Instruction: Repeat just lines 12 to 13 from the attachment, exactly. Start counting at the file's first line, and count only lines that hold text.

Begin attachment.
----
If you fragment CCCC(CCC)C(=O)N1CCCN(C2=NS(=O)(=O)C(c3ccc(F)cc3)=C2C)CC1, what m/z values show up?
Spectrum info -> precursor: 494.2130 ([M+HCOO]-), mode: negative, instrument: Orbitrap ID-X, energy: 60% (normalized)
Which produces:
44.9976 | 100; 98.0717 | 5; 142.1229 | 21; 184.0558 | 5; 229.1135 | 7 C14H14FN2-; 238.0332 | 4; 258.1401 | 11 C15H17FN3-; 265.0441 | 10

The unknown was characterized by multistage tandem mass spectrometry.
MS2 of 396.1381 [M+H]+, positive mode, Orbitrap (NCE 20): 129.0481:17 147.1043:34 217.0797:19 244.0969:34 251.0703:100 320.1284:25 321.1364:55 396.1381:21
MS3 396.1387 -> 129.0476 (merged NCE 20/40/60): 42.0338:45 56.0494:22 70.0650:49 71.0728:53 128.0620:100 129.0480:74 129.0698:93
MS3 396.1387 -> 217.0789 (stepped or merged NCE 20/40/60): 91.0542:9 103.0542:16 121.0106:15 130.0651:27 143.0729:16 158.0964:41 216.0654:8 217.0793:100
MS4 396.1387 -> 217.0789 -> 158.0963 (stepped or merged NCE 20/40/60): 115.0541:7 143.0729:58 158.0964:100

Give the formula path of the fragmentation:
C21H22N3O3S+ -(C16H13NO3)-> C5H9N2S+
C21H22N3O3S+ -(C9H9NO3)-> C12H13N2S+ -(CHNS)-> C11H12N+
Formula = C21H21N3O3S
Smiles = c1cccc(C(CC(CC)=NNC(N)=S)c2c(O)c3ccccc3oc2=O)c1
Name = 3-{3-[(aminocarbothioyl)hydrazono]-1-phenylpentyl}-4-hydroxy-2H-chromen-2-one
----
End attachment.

C21H22N3O3S+ -(C9H9NO3)-> C12H13N2S+ -(CHNS)-> C11H12N+
Formula = C21H21N3O3S